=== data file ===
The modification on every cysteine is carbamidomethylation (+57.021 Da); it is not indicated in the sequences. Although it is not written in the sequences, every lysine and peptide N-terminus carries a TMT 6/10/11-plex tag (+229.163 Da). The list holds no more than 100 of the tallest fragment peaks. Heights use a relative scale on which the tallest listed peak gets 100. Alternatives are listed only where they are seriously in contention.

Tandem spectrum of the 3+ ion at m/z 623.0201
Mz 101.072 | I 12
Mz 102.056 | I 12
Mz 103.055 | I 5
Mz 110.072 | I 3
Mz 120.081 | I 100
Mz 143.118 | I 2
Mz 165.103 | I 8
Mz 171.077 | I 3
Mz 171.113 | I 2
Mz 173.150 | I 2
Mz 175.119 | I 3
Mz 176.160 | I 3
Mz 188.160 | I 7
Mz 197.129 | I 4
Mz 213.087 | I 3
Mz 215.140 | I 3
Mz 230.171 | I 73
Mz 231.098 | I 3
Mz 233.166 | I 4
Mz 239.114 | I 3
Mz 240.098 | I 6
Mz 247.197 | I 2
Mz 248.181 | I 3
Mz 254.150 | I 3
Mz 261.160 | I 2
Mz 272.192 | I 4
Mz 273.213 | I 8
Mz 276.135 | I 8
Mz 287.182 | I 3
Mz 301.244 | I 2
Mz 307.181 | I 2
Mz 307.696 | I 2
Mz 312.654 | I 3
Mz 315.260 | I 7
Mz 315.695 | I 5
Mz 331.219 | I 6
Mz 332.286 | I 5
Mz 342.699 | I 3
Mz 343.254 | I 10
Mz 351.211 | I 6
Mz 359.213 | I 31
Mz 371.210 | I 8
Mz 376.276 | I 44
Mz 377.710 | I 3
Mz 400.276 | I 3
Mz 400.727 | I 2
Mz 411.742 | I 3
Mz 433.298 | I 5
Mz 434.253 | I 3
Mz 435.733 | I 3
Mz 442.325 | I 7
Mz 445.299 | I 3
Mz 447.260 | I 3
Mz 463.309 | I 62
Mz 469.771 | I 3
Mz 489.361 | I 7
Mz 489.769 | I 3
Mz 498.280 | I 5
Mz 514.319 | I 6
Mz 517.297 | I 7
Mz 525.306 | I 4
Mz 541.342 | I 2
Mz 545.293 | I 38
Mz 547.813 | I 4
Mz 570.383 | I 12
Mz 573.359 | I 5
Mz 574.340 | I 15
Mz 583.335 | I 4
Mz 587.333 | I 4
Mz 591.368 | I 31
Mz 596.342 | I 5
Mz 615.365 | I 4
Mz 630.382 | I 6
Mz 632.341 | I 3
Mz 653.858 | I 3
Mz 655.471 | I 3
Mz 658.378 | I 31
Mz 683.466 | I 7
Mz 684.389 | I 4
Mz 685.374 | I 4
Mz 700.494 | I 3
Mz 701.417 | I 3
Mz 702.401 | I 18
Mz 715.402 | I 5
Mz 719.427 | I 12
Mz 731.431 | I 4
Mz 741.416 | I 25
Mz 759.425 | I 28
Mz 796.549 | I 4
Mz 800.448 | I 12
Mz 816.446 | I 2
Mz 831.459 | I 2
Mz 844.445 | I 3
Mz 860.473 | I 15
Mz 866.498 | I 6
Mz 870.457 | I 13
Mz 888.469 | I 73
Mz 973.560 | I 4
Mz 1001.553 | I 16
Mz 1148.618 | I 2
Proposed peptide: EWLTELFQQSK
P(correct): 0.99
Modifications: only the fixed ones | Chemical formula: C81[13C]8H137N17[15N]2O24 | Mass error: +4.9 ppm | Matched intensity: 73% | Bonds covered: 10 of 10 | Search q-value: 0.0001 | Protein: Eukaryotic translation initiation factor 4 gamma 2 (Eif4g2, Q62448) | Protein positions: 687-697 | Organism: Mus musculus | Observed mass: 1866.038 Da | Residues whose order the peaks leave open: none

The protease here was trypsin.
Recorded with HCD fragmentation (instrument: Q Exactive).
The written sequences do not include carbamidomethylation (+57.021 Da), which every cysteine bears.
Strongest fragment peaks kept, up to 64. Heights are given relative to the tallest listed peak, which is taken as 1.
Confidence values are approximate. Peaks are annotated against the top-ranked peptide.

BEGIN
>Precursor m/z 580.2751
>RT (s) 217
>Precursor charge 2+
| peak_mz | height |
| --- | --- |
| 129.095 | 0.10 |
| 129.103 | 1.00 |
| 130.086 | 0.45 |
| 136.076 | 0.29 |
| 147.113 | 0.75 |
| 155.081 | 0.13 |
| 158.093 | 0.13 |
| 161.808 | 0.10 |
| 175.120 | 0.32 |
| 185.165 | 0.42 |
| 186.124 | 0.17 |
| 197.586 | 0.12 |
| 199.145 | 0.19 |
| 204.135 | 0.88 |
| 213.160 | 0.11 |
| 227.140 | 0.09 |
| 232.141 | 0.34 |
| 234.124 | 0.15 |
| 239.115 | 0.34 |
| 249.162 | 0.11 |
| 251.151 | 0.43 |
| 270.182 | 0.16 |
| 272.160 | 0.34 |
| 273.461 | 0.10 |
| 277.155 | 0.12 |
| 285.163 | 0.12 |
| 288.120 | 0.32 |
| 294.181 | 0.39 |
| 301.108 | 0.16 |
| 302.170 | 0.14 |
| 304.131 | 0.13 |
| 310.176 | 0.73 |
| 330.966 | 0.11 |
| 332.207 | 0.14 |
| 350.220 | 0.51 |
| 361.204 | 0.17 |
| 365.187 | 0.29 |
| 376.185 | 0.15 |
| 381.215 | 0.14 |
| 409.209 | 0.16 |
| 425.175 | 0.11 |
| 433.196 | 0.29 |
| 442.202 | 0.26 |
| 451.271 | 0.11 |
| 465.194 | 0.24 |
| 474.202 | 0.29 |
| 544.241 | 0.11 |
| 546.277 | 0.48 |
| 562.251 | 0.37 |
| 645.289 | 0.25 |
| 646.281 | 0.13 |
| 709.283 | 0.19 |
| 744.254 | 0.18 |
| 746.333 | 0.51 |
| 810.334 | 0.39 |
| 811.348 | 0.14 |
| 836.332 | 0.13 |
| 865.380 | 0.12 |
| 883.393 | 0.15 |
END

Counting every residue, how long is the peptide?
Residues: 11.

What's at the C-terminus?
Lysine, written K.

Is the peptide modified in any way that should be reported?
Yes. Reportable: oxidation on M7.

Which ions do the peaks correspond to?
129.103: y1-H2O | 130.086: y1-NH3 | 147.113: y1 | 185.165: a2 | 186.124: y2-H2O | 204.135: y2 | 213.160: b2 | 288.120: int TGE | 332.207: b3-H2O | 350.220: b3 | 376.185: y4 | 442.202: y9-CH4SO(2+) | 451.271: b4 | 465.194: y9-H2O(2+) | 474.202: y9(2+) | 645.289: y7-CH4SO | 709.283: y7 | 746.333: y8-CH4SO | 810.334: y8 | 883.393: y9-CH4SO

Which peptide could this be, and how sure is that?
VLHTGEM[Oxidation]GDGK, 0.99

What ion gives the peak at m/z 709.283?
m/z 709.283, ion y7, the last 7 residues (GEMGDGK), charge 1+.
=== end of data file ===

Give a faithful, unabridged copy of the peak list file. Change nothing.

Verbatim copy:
The modification on every cysteine is carbamidomethylation (+57.021 Da); it is not indicated in the sequences. Although it is not written in the sequences, every lysine and peptide N-terminus carries a TMT 6/10/11-plex tag (+229.163 Da). The list holds no more than 100 of the tallest fragment peaks. Heights use a relative scale on which the tallest listed peak gets 100. Alternatives are listed only where they are seriously in contention.

Tandem spectrum of the 3+ ion at m/z 623.0201
Mz 101.072 | I 12
Mz 102.056 | I 12
Mz 103.055 | I 5
Mz 110.072 | I 3
Mz 120.081 | I 100
Mz 143.118 | I 2
Mz 165.103 | I 8
Mz 171.077 | I 3
Mz 171.113 | I 2
Mz 173.150 | I 2
Mz 175.119 | I 3
Mz 176.160 | I 3
Mz 188.160 | I 7
Mz 197.129 | I 4
Mz 213.087 | I 3
Mz 215.140 | I 3
Mz 230.171 | I 73
Mz 231.098 | I 3
Mz 233.166 | I 4
Mz 239.114 | I 3
Mz 240.098 | I 6
Mz 247.197 | I 2
Mz 248.181 | I 3
Mz 254.150 | I 3
Mz 261.160 | I 2
Mz 272.192 | I 4
Mz 273.213 | I 8
Mz 276.135 | I 8
Mz 287.182 | I 3
Mz 301.244 | I 2
Mz 307.181 | I 2
Mz 307.696 | I 2
Mz 312.654 | I 3
Mz 315.260 | I 7
Mz 315.695 | I 5
Mz 331.219 | I 6
Mz 332.286 | I 5
Mz 342.699 | I 3
Mz 343.254 | I 10
Mz 351.211 | I 6
Mz 359.213 | I 31
Mz 371.210 | I 8
Mz 376.276 | I 44
Mz 377.710 | I 3
Mz 400.276 | I 3
Mz 400.727 | I 2
Mz 411.742 | I 3
Mz 433.298 | I 5
Mz 434.253 | I 3
Mz 435.733 | I 3
Mz 442.325 | I 7
Mz 445.299 | I 3
Mz 447.260 | I 3
Mz 463.309 | I 62
Mz 469.771 | I 3
Mz 489.361 | I 7
Mz 489.769 | I 3
Mz 498.280 | I 5
Mz 514.319 | I 6
Mz 517.297 | I 7
Mz 525.306 | I 4
Mz 541.342 | I 2
Mz 545.293 | I 38
Mz 547.813 | I 4
Mz 570.383 | I 12
Mz 573.359 | I 5
Mz 574.340 | I 15
Mz 583.335 | I 4
Mz 587.333 | I 4
Mz 591.368 | I 31
Mz 596.342 | I 5
Mz 615.365 | I 4
Mz 630.382 | I 6
Mz 632.341 | I 3
Mz 653.858 | I 3
Mz 655.471 | I 3
Mz 658.378 | I 31
Mz 683.466 | I 7
Mz 684.389 | I 4
Mz 685.374 | I 4
Mz 700.494 | I 3
Mz 701.417 | I 3
Mz 702.401 | I 18
Mz 715.402 | I 5
Mz 719.427 | I 12
Mz 731.431 | I 4
Mz 741.416 | I 25
Mz 759.425 | I 28
Mz 796.549 | I 4
Mz 800.448 | I 12
Mz 816.446 | I 2
Mz 831.459 | I 2
Mz 844.445 | I 3
Mz 860.473 | I 15
Mz 866.498 | I 6
Mz 870.457 | I 13
Mz 888.469 | I 73
Mz 973.560 | I 4
Mz 1001.553 | I 16
Mz 1148.618 | I 2
Proposed peptide: EWLTELFQQSK
P(correct): 0.99
Modifications: only the fixed ones | Chemical formula: C81[13C]8H137N17[15N]2O24 | Mass error: +4.9 ppm | Matched intensity: 73% | Bonds covered: 10 of 10 | Search q-value: 0.0001 | Protein: Eukaryotic translation initiation factor 4 gamma 2 (Eif4g2, Q62448) | Protein positions: 687-697 | Organism: Mus musculus | Observed mass: 1866.038 Da | Residues whose order the peaks leave open: none

The protease here was trypsin.
Recorded with HCD fragmentation (instrument: Q Exactive).
The written sequences do not include carbamidomethylation (+57.021 Da), which every cysteine bears.
Strongest fragment peaks kept, up to 64. Heights are given relative to the tallest listed peak, which is taken as 1.
Confidence values are approximate. Peaks are annotated against the top-ranked peptide.

BEGIN
>Precursor m/z 580.2751
>RT (s) 217
>Precursor charge 2+
| peak_mz | height |
| --- | --- |
| 129.095 | 0.10 |
| 129.103 | 1.00 |
| 130.086 | 0.45 |
| 136.076 | 0.29 |
| 147.113 | 0.75 |
| 155.081 | 0.13 |
| 158.093 | 0.13 |
| 161.808 | 0.10 |
| 175.120 | 0.32 |
| 185.165 | 0.42 |
| 186.124 | 0.17 |
| 197.586 | 0.12 |
| 199.145 | 0.19 |
| 204.135 | 0.88 |
| 213.160 | 0.11 |
| 227.140 | 0.09 |
| 232.141 | 0.34 |
| 234.124 | 0.15 |
| 239.115 | 0.34 |
| 249.162 | 0.11 |
| 251.151 | 0.43 |
| 270.182 | 0.16 |
| 272.160 | 0.34 |
| 273.461 | 0.10 |
| 277.155 | 0.12 |
| 285.163 | 0.12 |
| 288.120 | 0.32 |
| 294.181 | 0.39 |
| 301.108 | 0.16 |
| 302.170 | 0.14 |
| 304.131 | 0.13 |
| 310.176 | 0.73 |
| 330.966 | 0.11 |
| 332.207 | 0.14 |
| 350.220 | 0.51 |
| 361.204 | 0.17 |
| 365.187 | 0.29 |
| 376.185 | 0.15 |
| 381.215 | 0.14 |
| 409.209 | 0.16 |
| 425.175 | 0.11 |
| 433.196 | 0.29 |
| 442.202 | 0.26 |
| 451.271 | 0.11 |
| 465.194 | 0.24 |
| 474.202 | 0.29 |
| 544.241 | 0.11 |
| 546.277 | 0.48 |
| 562.251 | 0.37 |
| 645.289 | 0.25 |
| 646.281 | 0.13 |
| 709.283 | 0.19 |
| 744.254 | 0.18 |
| 746.333 | 0.51 |
| 810.334 | 0.39 |
| 811.348 | 0.14 |
| 836.332 | 0.13 |
| 865.380 | 0.12 |
| 883.393 | 0.15 |
END

Counting every residue, how long is the peptide?
Residues: 11.

What's at the C-terminus?
Lysine, written K.

Is the peptide modified in any way that should be reported?
Yes. Reportable: oxidation on M7.

Which ions do the peaks correspond to?
129.103: y1-H2O | 130.086: y1-NH3 | 147.113: y1 | 185.165: a2 | 186.124: y2-H2O | 204.135: y2 | 213.160: b2 | 288.120: int TGE | 332.207: b3-H2O | 350.220: b3 | 376.185: y4 | 442.202: y9-CH4SO(2+) | 451.271: b4 | 465.194: y9-H2O(2+) | 474.202: y9(2+) | 645.289: y7-CH4SO | 709.283: y7 | 746.333: y8-CH4SO | 810.334: y8 | 883.393: y9-CH4SO

Which peptide could this be, and how sure is that?
VLHTGEM[Oxidation]GDGK, 0.99

What ion gives the peak at m/z 709.283?
m/z 709.283, ion y7, the last 7 residues (GEMGDGK), charge 1+.